Right as I get off the DC beltway, it begins to snow. This was, of course, a sign from a higher power, or something along those lines, because the snow literally did not let up at all from that point forward. In fact, the further south I drove, the snow fell in larger quantities. Oh, did I also mention that I'd left DC without eating any food or drinking in coffee? Yeah, I'm a bright one.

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Snow just outside of DC

About 30 miles north of Ashland, the snow is starting to get my attention. I'm listening to Sirius-XM Radio and all the NFL talk shows when I start to notice that the highway is no longer gray with white and yellow lines. Instead, it's just white. In fact, the highway is so white that the car does not like it and is beginning to loose traction. And my car isn't the only one.

The snow fall is now very intense. I've never seen a fall like this. The sky is invisible, completely covered by a blanket of white. Visibility is, maybe, 15 feet in front of you. Cars are driving 35-40 miles an hour on a highway built for 70. At is now that the accidents are beginning to pile up. Cars are spun off, totaled, or tipped over off the side of the highway every quarter mile or so. Semis and other trucks are off-road, strained in the enveloping white. I reach Ashland and have one of two choices: Try and bunch there for the night, or push on 20 miles to Richmond. Driving any further south of Richmond is not an option.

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Snow getting worse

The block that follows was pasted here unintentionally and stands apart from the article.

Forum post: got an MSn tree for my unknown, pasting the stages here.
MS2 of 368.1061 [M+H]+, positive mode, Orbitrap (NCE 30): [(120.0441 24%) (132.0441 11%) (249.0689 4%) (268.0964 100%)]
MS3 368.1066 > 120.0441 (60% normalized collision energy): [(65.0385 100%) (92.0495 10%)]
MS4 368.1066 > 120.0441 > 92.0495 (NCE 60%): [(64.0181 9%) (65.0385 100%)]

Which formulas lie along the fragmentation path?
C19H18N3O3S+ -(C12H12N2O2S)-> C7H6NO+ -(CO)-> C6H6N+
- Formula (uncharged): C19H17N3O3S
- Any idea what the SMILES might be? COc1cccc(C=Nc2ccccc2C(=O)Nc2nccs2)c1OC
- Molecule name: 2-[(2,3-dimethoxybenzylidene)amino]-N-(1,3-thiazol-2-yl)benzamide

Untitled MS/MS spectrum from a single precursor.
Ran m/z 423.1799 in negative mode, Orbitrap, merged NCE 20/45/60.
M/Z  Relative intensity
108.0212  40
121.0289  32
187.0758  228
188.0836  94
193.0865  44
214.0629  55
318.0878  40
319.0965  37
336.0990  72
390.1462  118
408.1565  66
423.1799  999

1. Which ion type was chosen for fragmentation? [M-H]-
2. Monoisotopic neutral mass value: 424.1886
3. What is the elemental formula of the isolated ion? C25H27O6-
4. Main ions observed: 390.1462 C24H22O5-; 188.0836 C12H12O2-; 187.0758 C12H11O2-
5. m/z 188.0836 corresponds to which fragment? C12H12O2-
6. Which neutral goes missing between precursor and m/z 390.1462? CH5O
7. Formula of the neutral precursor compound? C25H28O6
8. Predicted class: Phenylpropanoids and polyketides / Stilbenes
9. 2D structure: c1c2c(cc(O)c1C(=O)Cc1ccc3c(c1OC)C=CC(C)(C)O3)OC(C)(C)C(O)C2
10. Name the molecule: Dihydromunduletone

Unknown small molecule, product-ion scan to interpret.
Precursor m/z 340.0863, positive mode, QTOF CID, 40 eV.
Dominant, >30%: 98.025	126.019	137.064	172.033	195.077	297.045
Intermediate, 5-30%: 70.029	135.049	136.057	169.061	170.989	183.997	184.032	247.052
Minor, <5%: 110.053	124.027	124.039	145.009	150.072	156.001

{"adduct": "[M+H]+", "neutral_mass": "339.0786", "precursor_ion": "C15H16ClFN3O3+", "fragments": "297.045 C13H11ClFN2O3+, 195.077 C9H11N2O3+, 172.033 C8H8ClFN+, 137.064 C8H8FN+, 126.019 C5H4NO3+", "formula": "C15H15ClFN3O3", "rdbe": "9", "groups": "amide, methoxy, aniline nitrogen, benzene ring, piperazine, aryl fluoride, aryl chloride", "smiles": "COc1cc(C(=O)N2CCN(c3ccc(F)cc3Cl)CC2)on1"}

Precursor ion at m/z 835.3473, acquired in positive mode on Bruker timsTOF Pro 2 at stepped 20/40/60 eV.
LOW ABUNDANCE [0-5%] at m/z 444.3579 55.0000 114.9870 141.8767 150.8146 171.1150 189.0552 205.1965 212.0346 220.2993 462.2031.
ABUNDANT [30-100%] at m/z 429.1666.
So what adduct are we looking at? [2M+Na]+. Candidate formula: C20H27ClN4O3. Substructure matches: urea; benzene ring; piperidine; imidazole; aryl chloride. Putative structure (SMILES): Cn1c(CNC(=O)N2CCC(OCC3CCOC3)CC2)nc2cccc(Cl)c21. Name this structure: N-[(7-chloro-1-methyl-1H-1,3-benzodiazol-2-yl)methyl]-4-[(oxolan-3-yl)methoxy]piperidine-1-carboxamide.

Fortuitously, I follow an ambulance from Asheville to Richmond. His lights and his cab are big enough for me to see seven feet in front of me. seven or so feet was the visibility at that point. The road is gone. The sky and the earth have merged into one. If not for the ambulance, I would not have had any bearing.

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Snow is starting to worry me a bit

At the 83B exit, near Route 1, I exit I-95. Snowfall has made further driving nearly impossible. I'm at Richmond, and I need to cut my loses. I pull off the highway onto the exit ramp, but I have to stop because about ten other cars in front of me had the same idea. The car line stretches from the highway up the ramp to the top. For ten minutes, no one moves. Snow continues to fall. I get out of my car and see, up ahead, that three of the cars at the top of the ramp and stuck. One car is perpendicular to the road, with his front slammed into an off-ramp snow embankment.